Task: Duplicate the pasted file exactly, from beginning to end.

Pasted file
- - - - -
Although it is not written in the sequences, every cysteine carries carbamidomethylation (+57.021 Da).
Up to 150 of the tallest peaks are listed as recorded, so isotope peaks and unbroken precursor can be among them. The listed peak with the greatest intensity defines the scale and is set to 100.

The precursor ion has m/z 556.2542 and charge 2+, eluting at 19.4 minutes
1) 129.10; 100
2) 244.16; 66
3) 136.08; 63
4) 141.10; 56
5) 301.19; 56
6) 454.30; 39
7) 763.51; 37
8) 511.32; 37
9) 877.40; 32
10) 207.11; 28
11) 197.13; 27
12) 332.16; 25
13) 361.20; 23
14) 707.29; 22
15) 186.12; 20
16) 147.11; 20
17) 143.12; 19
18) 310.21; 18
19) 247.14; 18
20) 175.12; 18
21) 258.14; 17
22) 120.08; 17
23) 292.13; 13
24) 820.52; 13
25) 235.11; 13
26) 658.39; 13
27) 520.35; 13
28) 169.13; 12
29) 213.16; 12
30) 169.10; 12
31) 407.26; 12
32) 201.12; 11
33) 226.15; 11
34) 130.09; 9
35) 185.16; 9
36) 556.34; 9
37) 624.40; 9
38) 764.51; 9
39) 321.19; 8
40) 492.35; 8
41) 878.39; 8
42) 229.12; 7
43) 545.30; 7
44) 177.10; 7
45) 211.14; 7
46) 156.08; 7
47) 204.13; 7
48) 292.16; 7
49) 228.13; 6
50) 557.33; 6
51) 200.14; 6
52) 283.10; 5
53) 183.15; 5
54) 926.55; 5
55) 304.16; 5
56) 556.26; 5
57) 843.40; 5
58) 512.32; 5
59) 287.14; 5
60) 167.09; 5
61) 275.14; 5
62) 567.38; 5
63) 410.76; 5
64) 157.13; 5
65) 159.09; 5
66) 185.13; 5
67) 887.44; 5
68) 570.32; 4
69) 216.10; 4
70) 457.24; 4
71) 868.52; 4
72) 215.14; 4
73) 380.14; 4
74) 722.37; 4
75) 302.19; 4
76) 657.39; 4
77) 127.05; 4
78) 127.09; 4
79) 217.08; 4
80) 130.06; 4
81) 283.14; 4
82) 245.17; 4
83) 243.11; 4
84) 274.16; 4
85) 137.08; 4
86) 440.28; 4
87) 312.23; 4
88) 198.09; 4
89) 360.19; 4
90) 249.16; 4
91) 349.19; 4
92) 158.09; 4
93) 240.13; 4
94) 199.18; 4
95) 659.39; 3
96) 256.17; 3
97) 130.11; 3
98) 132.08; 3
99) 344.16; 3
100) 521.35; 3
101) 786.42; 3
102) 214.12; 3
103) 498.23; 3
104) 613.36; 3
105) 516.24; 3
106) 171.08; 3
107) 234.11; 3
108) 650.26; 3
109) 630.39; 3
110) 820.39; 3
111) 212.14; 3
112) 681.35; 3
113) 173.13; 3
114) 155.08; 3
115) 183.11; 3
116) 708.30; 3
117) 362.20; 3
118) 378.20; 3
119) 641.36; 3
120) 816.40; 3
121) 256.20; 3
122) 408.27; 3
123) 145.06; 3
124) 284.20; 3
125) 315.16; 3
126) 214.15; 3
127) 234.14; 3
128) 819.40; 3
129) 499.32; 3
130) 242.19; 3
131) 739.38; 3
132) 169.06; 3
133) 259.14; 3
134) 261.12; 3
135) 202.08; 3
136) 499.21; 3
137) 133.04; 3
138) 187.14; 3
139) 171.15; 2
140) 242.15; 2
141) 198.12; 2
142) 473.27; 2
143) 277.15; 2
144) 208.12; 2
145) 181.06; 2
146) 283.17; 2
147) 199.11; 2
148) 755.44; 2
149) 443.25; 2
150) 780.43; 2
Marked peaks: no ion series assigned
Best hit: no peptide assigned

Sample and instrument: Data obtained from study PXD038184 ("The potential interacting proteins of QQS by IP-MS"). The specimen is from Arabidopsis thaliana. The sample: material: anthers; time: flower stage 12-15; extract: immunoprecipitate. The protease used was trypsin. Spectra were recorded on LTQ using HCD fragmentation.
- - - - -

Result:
Although it is not written in the sequences, every cysteine carries carbamidomethylation (+57.021 Da).
Up to 150 of the tallest peaks are listed as recorded, so isotope peaks and unbroken precursor can be among them. The listed peak with the greatest intensity defines the scale and is set to 100.

The precursor ion has m/z 556.2542 and charge 2+, eluting at 19.4 minutes
1) 129.10; 100
2) 244.16; 66
3) 136.08; 63
4) 141.10; 56
5) 301.19; 56
6) 454.30; 39
7) 763.51; 37
8) 511.32; 37
9) 877.40; 32
10) 207.11; 28
11) 197.13; 27
12) 332.16; 25
13) 361.20; 23
14) 707.29; 22
15) 186.12; 20
16) 147.11; 20
17) 143.12; 19
18) 310.21; 18
19) 247.14; 18
20) 175.12; 18
21) 258.14; 17
22) 120.08; 17
23) 292.13; 13
24) 820.52; 13
25) 235.11; 13
26) 658.39; 13
27) 520.35; 13
28) 169.13; 12
29) 213.16; 12
30) 169.10; 12
31) 407.26; 12
32) 201.12; 11
33) 226.15; 11
34) 130.09; 9
35) 185.16; 9
36) 556.34; 9
37) 624.40; 9
38) 764.51; 9
39) 321.19; 8
40) 492.35; 8
41) 878.39; 8
42) 229.12; 7
43) 545.30; 7
44) 177.10; 7
45) 211.14; 7
46) 156.08; 7
47) 204.13; 7
48) 292.16; 7
49) 228.13; 6
50) 557.33; 6
51) 200.14; 6
52) 283.10; 5
53) 183.15; 5
54) 926.55; 5
55) 304.16; 5
56) 556.26; 5
57) 843.40; 5
58) 512.32; 5
59) 287.14; 5
60) 167.09; 5
61) 275.14; 5
62) 567.38; 5
63) 410.76; 5
64) 157.13; 5
65) 159.09; 5
66) 185.13; 5
67) 887.44; 5
68) 570.32; 4
69) 216.10; 4
70) 457.24; 4
71) 868.52; 4
72) 215.14; 4
73) 380.14; 4
74) 722.37; 4
75) 302.19; 4
76) 657.39; 4
77) 127.05; 4
78) 127.09; 4
79) 217.08; 4
80) 130.06; 4
81) 283.14; 4
82) 245.17; 4
83) 243.11; 4
84) 274.16; 4
85) 137.08; 4
86) 440.28; 4
87) 312.23; 4
88) 198.09; 4
89) 360.19; 4
90) 249.16; 4
91) 349.19; 4
92) 158.09; 4
93) 240.13; 4
94) 199.18; 4
95) 659.39; 3
96) 256.17; 3
97) 130.11; 3
98) 132.08; 3
99) 344.16; 3
100) 521.35; 3
101) 786.42; 3
102) 214.12; 3
103) 498.23; 3
104) 613.36; 3
105) 516.24; 3
106) 171.08; 3
107) 234.11; 3
108) 650.26; 3
109) 630.39; 3
110) 820.39; 3
111) 212.14; 3
112) 681.35; 3
113) 173.13; 3
114) 155.08; 3
115) 183.11; 3
116) 708.30; 3
117) 362.20; 3
118) 378.20; 3
119) 641.36; 3
120) 816.40; 3
121) 256.20; 3
122) 408.27; 3
123) 145.06; 3
124) 284.20; 3
125) 315.16; 3
126) 214.15; 3
127) 234.14; 3
128) 819.40; 3
129) 499.32; 3
130) 242.19; 3
131) 739.38; 3
132) 169.06; 3
133) 259.14; 3
134) 261.12; 3
135) 202.08; 3
136) 499.21; 3
137) 133.04; 3
138) 187.14; 3
139) 171.15; 2
140) 242.15; 2
141) 198.12; 2
142) 473.27; 2
143) 277.15; 2
144) 208.12; 2
145) 181.06; 2
146) 283.17; 2
147) 199.11; 2
148) 755.44; 2
149) 443.25; 2
150) 780.43; 2
Marked peaks: no ion series assigned
Best hit: no peptide assigned

Sample and instrument: Data obtained from study PXD038184 ("The potential interacting proteins of QQS by IP-MS"). The specimen is from Arabidopsis thaliana. The sample: material: anthers; time: flower stage 12-15; extract: immunoprecipitate. The protease used was trypsin. Spectra were recorded on LTQ using HCD fragmentation.